When, in July 1697, the secret of Panama came out, the English Council of Trade examined Dampier, the voyager, and (September) announced that the territory had never been Spain’s, and that England ought to anticipate Scotland by seizing Golden Island and the port on the mainland.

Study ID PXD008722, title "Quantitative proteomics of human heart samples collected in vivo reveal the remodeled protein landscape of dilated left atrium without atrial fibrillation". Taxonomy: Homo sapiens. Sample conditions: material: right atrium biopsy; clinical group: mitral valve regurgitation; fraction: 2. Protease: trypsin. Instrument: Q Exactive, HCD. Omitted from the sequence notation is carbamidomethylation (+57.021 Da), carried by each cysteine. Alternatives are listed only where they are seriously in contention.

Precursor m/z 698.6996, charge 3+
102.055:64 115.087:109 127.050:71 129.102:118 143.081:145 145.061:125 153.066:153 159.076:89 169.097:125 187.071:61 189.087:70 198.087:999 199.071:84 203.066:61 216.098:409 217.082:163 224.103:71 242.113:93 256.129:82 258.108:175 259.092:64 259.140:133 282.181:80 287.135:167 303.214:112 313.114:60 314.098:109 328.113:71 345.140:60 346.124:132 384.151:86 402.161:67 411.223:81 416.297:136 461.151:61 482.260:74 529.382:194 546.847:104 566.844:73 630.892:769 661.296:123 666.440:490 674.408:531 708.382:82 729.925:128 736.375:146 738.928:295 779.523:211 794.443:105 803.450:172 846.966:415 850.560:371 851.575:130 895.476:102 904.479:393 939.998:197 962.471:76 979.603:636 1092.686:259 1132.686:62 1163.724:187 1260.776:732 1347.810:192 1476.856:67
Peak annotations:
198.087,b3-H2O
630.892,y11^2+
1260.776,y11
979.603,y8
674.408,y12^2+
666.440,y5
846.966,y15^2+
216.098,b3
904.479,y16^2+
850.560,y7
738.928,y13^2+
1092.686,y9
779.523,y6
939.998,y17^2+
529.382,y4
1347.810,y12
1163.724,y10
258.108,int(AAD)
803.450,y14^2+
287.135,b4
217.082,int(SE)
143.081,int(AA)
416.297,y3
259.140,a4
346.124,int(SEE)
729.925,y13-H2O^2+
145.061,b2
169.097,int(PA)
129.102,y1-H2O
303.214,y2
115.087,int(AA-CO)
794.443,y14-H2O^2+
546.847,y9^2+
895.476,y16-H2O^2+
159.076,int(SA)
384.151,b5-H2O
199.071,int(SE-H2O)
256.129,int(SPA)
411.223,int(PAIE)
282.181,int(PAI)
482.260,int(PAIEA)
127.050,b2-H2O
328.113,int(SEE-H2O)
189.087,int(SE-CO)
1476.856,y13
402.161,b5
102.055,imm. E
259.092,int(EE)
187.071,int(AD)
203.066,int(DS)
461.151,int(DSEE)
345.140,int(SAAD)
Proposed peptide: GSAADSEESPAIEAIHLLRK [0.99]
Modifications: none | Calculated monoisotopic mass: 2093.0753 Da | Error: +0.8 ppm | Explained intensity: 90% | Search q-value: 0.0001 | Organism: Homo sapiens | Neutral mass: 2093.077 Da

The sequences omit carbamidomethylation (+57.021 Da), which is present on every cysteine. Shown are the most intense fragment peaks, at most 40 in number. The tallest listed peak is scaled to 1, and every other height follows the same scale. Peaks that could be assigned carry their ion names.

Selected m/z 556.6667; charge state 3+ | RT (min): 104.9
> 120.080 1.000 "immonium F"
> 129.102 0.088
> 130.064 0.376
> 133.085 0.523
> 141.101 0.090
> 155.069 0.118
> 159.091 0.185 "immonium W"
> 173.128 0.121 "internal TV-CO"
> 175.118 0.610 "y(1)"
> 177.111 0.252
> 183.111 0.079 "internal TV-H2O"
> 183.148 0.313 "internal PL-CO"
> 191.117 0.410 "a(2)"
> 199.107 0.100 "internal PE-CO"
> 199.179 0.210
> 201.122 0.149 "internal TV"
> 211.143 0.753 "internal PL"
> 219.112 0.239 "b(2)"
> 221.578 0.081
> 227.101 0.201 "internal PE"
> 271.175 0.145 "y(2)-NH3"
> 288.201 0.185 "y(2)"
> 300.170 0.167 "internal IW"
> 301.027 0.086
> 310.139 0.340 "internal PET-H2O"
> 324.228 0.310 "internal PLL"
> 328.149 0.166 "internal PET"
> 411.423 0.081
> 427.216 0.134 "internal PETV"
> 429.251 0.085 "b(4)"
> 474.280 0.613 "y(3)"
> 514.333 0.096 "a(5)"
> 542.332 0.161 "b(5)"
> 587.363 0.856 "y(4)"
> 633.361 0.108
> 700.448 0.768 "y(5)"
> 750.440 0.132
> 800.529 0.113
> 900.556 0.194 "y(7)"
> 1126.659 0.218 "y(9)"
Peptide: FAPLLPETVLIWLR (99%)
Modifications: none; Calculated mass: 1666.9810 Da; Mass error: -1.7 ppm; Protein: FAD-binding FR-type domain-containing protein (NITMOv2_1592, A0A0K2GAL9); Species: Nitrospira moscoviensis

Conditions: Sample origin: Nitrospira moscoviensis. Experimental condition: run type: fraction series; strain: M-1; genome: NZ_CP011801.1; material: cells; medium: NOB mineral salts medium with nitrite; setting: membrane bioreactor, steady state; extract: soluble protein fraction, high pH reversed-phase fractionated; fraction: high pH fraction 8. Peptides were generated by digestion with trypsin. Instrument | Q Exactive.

In July 1698 the Council of the intended Scots colony was elected, bought three ships and two tenders, and despatched 1200 settlers with two preachers, but with most inadequate provisions, and flour as bad as that paid to Assynt for the person of Montrose. On October 30, in the Gulf of Darien they found natives who spoke Spanish; they learned that the nearest gold mines were in Spanish hands, and that the chiefs were carrying Spanish insignia of office. By February 1699 the Scots and Spaniards were exchanging shots. Presently a Scottish ship, cruising in search of supplies, was seized by the Spanish at Carthagena; the men lay in irons at Seville till 1700. Spain complained to William, and the Scots seized a merchant ship. The English Governor of Jamaica forbade his people, by virtue of a letter addressed by the English Government to all the colonies, to grant supplies to the starving Scots, most of whom sailed away from the colony in June, and suffered terrible things by sea and land. Paterson returned to Scotland. A new expedition which left Leith on May 12, 1699, found at Darien some Scots in two ships, and remained on the scene, distracted by quarrels, till February 1700, when Campbell of Fonab, sent with provisions in the Speedy Return from Scotland, arrived to find the Spaniards assailing the adventurers. He cleared the Spaniards out of their fort in fifteen minutes, but the Colonial Council learned that Spain was launching a small but adequate armada against them. After an honourable resistance the garrison capitulated, and marched out with colours flying (March 30). This occurred just when Scotland was celebrating the arrival of the news of Fonab’s gallant feat of arms.